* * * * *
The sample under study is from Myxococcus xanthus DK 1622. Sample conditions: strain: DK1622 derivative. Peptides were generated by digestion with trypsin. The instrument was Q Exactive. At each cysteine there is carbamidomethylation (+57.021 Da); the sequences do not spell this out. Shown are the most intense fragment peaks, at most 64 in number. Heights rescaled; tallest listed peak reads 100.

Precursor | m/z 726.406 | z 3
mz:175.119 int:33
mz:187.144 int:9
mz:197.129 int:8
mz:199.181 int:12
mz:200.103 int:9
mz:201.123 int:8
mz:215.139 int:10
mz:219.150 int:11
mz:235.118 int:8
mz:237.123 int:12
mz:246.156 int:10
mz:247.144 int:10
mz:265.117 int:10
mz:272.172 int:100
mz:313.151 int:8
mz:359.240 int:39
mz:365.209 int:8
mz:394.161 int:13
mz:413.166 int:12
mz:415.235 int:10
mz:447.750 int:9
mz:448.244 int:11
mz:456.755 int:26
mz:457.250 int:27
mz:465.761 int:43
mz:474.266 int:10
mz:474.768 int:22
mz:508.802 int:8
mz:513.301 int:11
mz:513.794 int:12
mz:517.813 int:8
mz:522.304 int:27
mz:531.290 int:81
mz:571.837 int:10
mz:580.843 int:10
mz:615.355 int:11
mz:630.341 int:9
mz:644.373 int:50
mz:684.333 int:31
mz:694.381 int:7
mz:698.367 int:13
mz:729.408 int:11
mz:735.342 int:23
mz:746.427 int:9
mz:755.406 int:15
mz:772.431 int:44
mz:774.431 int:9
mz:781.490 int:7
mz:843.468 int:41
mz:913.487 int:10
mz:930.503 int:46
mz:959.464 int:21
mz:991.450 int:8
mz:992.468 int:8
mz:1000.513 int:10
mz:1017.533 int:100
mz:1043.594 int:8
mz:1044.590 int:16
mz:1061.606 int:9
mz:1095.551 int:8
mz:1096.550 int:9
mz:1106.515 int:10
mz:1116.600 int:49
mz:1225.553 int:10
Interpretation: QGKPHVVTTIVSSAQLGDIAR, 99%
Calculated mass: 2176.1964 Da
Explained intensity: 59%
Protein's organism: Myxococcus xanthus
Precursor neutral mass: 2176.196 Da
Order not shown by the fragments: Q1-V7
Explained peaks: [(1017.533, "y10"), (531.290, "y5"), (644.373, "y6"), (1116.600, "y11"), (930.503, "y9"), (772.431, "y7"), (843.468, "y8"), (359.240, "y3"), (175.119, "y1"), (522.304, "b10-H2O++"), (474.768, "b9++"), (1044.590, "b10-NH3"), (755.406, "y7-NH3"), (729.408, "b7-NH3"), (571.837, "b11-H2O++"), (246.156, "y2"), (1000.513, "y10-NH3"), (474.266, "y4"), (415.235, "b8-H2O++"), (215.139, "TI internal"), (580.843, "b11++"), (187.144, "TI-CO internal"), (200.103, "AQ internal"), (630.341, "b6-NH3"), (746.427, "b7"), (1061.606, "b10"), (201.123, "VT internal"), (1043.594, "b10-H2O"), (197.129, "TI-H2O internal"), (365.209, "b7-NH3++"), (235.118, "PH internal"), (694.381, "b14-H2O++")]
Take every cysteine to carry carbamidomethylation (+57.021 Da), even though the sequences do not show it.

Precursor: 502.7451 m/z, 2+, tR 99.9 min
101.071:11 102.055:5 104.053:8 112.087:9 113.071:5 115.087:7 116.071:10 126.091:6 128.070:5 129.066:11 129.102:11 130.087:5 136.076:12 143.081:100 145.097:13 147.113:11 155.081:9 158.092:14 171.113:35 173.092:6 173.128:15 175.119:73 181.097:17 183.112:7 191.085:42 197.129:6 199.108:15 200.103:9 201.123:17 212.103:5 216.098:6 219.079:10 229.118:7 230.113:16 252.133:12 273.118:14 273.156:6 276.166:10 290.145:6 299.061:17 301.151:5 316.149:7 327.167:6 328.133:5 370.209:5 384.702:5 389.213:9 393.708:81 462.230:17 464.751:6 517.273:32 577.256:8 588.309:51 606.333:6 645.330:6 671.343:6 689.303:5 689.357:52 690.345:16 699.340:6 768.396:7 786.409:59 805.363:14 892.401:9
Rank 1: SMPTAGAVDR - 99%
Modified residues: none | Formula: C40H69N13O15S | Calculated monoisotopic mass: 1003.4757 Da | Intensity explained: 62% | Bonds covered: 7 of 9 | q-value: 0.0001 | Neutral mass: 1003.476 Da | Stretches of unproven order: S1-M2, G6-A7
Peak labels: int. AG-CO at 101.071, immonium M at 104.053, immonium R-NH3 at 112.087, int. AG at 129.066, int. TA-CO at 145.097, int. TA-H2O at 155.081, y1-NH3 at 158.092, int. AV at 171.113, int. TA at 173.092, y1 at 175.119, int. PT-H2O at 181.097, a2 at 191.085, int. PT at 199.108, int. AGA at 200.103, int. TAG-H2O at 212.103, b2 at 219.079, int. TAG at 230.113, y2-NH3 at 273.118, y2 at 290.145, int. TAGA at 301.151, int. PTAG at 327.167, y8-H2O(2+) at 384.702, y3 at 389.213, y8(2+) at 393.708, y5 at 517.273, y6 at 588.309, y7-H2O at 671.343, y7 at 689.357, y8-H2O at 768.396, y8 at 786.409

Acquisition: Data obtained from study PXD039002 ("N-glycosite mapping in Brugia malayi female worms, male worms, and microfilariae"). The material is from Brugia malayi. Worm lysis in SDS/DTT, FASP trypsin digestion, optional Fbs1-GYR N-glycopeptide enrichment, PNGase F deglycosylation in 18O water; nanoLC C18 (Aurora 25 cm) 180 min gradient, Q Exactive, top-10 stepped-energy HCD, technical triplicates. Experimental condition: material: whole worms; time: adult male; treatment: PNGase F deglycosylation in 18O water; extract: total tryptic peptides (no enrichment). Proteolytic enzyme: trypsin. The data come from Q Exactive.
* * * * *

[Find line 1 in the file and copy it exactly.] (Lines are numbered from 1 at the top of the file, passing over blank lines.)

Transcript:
The sample under study is from Myxococcus xanthus DK 1622. Sample conditions: strain: DK1622 derivative. Peptides were generated by digestion with trypsin. The instrument was Q Exactive. At each cysteine there is carbamidomethylation (+57.021 Da); the sequences do not spell this out. Shown are the most intense fragment peaks, at most 64 in number. Heights rescaled; tallest listed peak reads 100.